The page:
The acquisition of a cell phone appears to influence the communication choices of teens. In particular, cell phone users are much less likely to choose to use email than teens without cell phones. When asked which medium teens used to send written messages to friends most often, teens with cell phones were much more likely to select instant messaging and text messaging than email, while teens without mobile phones were more likely to choose email or instant messaging as their most favored textual method of communicating with friends.
As discussed previously, 45% of all teens have a cell phone, and 47% of teen internet users own one. Of teens with mobile phones, 51% said they most often conversed by text through instant messaging, 25% said they most often text messaged on their phones, and 22% picked email as their most frequent mode of written communication.
Teens without phones were just as likely to pick email (43%) as instant messaging (41%) as their most often selected mode of written communications. A scant 5% selected text messaging as their most popular form of written communication. These users may be texting by borrowing a friend’s phone, or by using a text messaging program through a desktop or laptop computer.
Teens with a web-enabled cell phone who report using it to go online (about 10% of teens online) are even more likely to report using text messaging most often for written communication. More than a third of these teens (36%) report using cell-phone-based texts, 45% select instant messaging and a mere 19% say that email is the way they most often write to friends.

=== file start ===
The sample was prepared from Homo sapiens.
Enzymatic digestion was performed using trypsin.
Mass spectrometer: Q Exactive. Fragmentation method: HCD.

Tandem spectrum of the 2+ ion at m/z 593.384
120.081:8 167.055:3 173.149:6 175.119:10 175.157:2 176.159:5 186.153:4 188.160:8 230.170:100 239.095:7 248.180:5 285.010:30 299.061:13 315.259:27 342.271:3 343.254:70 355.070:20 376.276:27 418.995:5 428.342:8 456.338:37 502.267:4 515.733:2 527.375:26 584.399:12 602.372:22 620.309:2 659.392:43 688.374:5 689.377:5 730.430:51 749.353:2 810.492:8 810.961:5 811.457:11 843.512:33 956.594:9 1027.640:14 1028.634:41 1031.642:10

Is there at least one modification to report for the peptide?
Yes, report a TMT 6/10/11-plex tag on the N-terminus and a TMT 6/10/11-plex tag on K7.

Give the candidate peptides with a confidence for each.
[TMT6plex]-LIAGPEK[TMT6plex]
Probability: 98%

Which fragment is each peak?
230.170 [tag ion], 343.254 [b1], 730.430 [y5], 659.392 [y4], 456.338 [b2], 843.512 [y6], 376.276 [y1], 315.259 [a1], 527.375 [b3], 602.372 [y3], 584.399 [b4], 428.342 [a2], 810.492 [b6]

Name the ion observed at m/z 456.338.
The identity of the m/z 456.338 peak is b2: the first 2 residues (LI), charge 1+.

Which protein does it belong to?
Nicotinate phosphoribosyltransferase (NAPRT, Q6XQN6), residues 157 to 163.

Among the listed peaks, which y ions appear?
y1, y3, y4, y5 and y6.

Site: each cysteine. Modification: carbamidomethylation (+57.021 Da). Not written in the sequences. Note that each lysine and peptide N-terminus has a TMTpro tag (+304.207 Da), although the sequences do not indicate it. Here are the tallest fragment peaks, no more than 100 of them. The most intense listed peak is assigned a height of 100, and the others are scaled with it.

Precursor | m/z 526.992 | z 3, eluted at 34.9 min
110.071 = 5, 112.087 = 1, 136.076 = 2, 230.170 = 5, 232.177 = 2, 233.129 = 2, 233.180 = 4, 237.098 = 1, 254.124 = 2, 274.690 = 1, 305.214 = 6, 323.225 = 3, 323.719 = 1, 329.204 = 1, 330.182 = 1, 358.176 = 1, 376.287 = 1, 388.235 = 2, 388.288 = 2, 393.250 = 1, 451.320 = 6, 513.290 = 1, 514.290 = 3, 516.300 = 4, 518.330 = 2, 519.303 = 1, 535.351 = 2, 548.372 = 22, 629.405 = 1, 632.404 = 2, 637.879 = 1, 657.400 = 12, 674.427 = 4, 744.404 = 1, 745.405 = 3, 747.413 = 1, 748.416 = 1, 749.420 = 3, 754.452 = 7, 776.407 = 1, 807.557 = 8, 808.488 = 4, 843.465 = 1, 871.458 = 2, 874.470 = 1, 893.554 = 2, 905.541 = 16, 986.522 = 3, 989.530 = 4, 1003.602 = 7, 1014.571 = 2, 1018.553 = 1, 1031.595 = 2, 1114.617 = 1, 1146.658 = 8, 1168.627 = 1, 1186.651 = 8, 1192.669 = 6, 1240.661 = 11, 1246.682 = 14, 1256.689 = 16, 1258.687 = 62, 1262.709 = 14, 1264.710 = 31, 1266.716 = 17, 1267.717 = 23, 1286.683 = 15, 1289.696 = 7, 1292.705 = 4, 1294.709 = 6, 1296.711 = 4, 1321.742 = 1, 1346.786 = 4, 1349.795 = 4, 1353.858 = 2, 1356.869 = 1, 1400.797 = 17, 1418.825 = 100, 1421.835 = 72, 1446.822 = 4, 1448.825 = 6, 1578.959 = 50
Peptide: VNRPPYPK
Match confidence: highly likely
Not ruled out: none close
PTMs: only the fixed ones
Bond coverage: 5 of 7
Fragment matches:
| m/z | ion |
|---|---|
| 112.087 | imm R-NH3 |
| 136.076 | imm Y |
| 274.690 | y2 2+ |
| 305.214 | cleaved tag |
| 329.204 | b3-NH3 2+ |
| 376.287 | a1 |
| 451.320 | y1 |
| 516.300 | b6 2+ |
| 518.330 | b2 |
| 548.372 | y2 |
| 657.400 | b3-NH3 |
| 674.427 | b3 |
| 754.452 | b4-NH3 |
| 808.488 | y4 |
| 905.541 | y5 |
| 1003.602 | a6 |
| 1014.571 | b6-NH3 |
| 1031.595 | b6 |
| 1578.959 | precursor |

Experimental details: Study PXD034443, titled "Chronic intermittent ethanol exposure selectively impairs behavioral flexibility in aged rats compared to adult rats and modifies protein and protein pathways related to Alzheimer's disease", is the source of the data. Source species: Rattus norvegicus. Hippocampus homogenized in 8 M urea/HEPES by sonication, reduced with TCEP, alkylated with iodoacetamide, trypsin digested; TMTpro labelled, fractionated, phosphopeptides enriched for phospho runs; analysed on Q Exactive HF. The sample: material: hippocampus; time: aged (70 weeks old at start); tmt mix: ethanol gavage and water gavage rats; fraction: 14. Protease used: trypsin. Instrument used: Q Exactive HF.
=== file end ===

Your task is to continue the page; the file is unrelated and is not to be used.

Cell phones do not seem to keep teens away from the landline. On a typical day, cell-phone-owning teens report using landlines more often than their cell phones. Fifty-three percent of cell phone users report using their landline phone most often, and 45% report using their cell phones most.
And while all teens are more likely to say they most often talk on the phone when communicating with their friends, teens with cell phones are more likely than teens without to say that they most often communicate with friends by written messages rather than the phone. Sixty-seven percent of teens without cell phones say they use a phone most often when communicating with their friends, compared to 58% of teens with a cell phone. So even though they potentially have more opportunities to talk on the phone than teens without cell phones, cell phone owners prefer to communicate with friends via written communication.